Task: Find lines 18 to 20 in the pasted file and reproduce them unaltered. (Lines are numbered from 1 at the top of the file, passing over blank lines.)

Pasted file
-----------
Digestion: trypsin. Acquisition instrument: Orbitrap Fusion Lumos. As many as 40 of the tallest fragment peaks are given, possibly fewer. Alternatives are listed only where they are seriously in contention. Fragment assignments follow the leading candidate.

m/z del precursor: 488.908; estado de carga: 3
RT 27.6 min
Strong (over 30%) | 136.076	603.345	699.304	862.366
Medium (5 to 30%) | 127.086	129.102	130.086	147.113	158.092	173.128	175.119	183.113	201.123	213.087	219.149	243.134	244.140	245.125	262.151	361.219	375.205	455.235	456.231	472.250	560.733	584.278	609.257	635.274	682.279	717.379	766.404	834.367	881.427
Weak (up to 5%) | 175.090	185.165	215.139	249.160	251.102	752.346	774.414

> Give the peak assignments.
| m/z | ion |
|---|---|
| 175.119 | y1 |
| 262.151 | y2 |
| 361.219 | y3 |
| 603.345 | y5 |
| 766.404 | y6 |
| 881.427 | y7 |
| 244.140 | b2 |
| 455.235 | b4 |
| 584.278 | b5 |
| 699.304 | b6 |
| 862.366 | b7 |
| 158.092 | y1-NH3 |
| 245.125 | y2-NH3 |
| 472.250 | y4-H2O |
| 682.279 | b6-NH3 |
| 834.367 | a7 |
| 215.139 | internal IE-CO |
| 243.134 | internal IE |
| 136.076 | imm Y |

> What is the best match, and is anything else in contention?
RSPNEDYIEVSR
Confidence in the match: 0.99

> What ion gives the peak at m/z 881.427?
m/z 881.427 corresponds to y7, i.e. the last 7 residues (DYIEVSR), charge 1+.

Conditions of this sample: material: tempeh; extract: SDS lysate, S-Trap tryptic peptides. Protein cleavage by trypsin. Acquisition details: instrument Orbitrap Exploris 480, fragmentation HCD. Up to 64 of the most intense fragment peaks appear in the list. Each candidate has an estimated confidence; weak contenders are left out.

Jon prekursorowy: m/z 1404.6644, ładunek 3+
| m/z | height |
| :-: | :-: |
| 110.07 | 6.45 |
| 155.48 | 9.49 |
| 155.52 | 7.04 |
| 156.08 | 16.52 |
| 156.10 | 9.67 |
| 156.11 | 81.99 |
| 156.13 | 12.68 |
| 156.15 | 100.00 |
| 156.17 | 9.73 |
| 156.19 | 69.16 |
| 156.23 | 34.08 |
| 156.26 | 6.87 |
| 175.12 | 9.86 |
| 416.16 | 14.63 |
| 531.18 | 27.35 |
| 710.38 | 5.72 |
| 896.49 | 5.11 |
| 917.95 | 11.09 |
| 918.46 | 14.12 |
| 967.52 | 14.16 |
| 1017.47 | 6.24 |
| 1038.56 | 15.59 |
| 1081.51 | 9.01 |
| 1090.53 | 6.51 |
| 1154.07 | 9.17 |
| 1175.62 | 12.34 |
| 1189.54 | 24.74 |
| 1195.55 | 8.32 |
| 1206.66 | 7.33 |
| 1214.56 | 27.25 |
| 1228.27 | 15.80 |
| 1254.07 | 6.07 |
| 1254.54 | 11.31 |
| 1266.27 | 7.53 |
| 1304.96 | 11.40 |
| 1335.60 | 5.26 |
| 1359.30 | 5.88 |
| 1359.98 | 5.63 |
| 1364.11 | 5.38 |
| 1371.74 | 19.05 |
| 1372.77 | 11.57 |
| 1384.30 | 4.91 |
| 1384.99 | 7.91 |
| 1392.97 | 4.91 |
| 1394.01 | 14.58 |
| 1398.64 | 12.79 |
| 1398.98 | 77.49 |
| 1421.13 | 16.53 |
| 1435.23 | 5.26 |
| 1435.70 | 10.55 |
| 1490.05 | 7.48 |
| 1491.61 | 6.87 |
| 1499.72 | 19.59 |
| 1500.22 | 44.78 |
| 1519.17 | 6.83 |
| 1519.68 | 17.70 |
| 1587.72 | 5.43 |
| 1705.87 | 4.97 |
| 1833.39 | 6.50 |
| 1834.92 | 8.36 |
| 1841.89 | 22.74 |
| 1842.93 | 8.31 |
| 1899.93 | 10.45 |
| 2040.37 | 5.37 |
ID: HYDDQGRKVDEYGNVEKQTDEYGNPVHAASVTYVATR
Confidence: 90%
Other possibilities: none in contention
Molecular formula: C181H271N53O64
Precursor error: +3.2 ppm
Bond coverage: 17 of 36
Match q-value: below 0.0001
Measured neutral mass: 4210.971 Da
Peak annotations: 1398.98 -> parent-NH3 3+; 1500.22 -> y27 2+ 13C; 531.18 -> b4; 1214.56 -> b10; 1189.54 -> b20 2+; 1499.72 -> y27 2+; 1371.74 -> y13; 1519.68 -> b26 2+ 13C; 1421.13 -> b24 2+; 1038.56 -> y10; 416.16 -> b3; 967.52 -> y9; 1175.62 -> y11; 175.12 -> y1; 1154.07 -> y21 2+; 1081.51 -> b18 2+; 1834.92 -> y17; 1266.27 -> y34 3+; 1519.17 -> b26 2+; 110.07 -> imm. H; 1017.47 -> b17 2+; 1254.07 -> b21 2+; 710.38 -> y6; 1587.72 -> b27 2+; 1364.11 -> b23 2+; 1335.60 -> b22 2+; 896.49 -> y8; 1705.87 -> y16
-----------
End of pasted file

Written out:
| 584.278 | b5 |
| 699.304 | b6 |
| 862.366 | b7 |